Book reviewing blogs are becoming more popular with each passing day. This is both good and bad. On one hand, it gives authors more publicity options but on the other, it makes it so much harder to make a name for yourself. Over the year and a half or so that I’ve been reviewing, I’ve been sent numerous emails asking for advice on starting a review blog. You’ll find all of that and more below.
Let’s start off with some advice from Lenore of Presenting Lenore,
“Do it because you love books. Not because you might get free books. Your time is more valuable than a free book!”
This is the most important thing when starting a book blog – you have to do it because you love books and want to share your opinions, not because there’s a possibility of getting new books.
If you’re serious about starting a book blog, the next step is to decide where your site is going to be hosted. The most commonly used sites are Blogger and WordPress. Personally, I prefer WordPress but they both have their pros and cons. Take a look at both and decide which you prefer. You should also decide on a name for your blog. It can be something simple, like Your Name Book Reviews, or it can be catchy. Just try to make it memorable. If possible, I would suggest making your URL something like blogname.whatever.com and also setting up an email account firstname.lastname@example.org. Yahoo, Google, and Hotmail all offer free email services.
Once you have that done, begin posting reviews of books you’ve read recently. Look at other reviewer blogs to see how you want to format them and then post away. During this beginning period, try to post a review a day or so. You want to get content up!
However, don’t expect people to be reading or leaving comments. Yet. Once you have some content up, now is the time to start networking. Visit other blogs and leave comments relevant to their post. Email bloggers and ask to be put on their blogroll. Get yourself out there but don’t push your site in people’s faces.
Now would also be a good time to get yourself a Twitter account or a Facebook or whatever other networking site is currently popular. This is where you will be able to add authors and have a place for your readers to keep up with you. Plus, it’s almost guaranteed to bring more people to your blog.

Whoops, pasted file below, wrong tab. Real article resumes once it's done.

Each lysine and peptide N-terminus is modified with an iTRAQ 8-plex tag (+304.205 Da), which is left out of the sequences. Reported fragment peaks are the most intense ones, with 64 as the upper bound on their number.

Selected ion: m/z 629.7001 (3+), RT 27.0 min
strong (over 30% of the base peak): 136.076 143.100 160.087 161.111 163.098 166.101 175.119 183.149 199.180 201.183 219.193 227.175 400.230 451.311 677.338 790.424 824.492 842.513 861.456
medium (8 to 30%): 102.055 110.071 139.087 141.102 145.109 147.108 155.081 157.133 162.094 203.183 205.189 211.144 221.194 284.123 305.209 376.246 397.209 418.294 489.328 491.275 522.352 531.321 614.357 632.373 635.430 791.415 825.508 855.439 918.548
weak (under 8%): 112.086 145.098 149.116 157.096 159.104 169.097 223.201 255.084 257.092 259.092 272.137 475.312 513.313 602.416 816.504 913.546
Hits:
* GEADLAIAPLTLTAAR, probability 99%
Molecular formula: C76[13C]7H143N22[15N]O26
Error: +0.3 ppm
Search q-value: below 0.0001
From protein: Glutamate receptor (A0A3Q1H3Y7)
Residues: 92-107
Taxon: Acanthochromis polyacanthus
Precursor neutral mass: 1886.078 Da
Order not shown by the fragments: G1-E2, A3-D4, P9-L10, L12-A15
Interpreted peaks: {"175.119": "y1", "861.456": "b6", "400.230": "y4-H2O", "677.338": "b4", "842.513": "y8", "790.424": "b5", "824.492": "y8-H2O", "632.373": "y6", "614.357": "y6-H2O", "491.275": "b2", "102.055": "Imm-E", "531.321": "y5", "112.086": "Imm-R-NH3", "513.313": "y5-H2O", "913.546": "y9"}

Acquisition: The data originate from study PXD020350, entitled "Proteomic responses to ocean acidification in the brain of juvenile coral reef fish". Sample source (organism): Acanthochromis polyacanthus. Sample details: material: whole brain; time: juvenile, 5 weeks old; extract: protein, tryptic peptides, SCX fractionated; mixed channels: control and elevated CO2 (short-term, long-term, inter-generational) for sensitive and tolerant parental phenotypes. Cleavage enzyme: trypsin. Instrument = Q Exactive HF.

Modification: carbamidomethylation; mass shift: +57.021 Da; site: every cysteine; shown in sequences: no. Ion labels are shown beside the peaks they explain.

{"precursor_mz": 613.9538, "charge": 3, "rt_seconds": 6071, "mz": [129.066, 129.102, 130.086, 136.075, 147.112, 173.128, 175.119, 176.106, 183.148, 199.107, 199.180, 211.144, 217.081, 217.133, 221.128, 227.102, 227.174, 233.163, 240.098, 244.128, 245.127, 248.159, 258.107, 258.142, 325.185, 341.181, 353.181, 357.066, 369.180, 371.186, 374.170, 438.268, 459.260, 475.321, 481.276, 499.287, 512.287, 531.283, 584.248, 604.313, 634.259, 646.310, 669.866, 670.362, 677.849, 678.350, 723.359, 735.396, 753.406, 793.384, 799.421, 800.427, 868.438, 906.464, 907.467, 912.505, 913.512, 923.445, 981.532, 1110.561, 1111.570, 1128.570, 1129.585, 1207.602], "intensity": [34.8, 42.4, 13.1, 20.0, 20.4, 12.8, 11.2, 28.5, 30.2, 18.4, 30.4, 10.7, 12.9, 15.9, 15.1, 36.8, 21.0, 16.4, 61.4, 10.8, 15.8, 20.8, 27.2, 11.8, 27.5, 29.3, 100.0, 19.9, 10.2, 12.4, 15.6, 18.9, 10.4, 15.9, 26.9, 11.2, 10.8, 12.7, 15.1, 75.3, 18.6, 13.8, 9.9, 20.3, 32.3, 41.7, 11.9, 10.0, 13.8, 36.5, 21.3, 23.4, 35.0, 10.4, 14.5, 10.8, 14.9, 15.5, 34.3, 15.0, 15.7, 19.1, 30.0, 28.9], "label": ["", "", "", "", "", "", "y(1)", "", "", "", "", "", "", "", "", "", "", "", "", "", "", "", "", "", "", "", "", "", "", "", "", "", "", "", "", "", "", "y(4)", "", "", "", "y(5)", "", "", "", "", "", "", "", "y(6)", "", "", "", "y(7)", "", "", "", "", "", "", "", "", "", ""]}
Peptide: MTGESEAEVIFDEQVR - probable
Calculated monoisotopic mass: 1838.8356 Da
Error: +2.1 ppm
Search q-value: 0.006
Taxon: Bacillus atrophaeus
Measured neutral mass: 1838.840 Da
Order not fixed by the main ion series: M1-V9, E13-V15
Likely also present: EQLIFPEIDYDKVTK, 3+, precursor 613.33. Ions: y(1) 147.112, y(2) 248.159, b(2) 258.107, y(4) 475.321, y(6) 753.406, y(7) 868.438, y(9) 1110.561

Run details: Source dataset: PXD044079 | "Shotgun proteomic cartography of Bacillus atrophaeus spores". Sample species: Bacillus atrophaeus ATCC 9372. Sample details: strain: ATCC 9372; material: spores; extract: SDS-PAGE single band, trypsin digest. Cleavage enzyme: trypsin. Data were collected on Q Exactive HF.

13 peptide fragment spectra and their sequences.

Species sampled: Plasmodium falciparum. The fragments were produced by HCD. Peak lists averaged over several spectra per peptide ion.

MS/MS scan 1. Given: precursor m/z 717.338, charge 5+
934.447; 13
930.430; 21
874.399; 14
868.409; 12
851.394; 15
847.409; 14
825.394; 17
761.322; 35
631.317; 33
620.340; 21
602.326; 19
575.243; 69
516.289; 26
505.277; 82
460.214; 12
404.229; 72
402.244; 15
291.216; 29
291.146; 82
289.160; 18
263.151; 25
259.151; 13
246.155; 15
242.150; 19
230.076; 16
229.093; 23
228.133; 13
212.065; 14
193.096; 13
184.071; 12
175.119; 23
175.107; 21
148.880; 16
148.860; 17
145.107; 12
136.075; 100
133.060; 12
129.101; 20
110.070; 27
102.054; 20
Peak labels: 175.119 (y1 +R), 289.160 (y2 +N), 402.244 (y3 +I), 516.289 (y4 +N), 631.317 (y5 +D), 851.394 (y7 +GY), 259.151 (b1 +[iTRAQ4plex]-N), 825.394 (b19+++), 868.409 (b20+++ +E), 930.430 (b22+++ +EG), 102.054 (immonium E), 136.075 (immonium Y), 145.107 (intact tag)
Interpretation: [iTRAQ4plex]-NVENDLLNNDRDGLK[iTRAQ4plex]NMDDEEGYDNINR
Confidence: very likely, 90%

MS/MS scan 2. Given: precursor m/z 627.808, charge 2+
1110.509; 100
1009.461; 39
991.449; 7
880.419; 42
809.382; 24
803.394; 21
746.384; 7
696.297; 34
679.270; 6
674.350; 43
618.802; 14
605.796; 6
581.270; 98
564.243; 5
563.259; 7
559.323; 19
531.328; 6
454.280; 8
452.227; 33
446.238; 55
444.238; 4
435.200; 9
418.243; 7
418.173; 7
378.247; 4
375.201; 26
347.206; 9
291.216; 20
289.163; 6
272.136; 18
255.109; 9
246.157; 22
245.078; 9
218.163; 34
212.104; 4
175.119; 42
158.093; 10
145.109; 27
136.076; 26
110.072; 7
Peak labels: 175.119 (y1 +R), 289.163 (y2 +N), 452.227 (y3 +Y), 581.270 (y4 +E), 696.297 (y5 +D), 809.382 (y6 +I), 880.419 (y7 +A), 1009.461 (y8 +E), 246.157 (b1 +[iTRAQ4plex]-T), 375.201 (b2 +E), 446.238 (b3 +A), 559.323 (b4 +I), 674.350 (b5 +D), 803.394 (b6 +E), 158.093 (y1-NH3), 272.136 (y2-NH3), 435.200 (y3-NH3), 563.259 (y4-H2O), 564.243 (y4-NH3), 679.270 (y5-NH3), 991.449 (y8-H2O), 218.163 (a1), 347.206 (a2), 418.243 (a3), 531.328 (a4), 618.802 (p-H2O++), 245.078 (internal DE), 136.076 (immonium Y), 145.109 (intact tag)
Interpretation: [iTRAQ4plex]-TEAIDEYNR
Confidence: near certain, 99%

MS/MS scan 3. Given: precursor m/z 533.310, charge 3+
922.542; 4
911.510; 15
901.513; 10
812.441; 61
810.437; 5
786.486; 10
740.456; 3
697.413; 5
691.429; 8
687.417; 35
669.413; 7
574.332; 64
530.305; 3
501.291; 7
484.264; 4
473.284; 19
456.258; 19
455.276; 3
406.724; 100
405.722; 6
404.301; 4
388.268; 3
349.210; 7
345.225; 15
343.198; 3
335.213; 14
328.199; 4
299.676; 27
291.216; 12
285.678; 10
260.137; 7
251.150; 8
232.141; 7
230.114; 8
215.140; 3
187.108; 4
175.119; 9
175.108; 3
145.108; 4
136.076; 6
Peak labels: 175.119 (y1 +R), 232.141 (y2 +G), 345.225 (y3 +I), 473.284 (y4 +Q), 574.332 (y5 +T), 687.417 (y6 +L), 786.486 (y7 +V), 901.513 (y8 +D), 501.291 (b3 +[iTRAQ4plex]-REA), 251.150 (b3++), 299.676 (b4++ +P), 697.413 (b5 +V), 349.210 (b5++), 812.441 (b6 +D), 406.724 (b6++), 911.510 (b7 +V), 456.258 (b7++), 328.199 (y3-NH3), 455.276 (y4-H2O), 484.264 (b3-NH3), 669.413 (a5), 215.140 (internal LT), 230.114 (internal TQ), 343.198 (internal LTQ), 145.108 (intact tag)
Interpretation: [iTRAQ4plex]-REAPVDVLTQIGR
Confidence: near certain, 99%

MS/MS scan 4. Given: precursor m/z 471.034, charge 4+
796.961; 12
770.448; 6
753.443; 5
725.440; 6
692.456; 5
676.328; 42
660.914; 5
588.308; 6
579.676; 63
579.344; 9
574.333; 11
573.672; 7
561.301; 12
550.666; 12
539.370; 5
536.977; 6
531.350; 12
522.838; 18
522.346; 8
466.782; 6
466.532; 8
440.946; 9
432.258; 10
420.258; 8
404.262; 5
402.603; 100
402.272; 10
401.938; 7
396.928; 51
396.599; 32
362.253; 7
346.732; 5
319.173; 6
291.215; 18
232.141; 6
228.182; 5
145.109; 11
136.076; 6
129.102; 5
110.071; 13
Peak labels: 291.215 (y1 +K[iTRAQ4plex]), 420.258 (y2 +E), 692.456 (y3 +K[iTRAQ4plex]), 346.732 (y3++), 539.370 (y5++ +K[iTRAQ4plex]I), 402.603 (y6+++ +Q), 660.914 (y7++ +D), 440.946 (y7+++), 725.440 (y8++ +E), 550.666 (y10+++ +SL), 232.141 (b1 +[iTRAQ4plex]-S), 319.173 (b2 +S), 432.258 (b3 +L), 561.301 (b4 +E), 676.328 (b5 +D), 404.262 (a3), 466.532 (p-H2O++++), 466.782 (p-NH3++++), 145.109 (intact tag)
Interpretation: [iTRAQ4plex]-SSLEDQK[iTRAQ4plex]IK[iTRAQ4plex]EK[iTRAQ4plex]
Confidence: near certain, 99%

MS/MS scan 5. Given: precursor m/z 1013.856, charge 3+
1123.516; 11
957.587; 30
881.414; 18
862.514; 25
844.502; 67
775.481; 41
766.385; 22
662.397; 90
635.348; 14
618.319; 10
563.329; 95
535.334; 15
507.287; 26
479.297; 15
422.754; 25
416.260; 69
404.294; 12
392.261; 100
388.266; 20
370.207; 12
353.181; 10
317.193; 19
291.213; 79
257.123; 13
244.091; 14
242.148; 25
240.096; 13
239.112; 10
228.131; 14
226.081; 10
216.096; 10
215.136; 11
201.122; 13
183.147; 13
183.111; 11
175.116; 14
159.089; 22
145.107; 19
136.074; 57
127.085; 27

You may also want to start contacting the authors of certain books you’ve read, enjoyed, and reviewed to ask for an interview. If you want a quick response, it’s always best to go for the authors that aren’t bestsellers.
Contests are always a guarantee of bringing more people to your blog, especially if you give extra entries to those who link to the contest. However, until you have at least a few followers, there’s little point in doing this.
Another thing that is always helpful is to have a nice, clean blog layout. WordPress and Blogger both come with templates you can change and there are a bunch of places you can find additional templates. Use colors that are easy to read. Also, keep the sidebars clean. A few countdown widgets or other graphics are fine but when you start cluttering it up with lots of graphics not related to books, it becomes an eyesore. Some bloggers add music to their site but I personally advise against it, especially when it’s hard to find the shut off button.
At any point, there’s a chance of authors and/or publicists contacting you to review their book. Always be courteous when replying to these requests and it’s always a good idea to put up a Review Policy that details what genres you read, what your review guarantee is, and any other information an author or publicist may want to know. Do not feel like you have to accept every request, especially if it’s not something you usually like to read.
If you look around the blogosphere, you may see some reviewers talking about requesting books directly from authors or publicists. This tends to be a controversial topic and you’ll have to make up your own mind on it but if you do decide to email authors directly, do it once you’ve established your blog. Even then, NEVER demand a copy and always be polite.
In the word’s of Sharon from Sharon Loves Cats and Books,
“Don’t get into blogging for free books. Also, don’t go on twitter begging for books or being annoying and don’t be a suck up to authors just so you can get books and always be honest in your reviews.”
The bottom line is this – reviewing is work. It takes time and patience and there’s still no guarantee that your site will become popular but if you’re truly doing it for your love of books, other bloggers will support you and there’s no reason why you should give it a shot.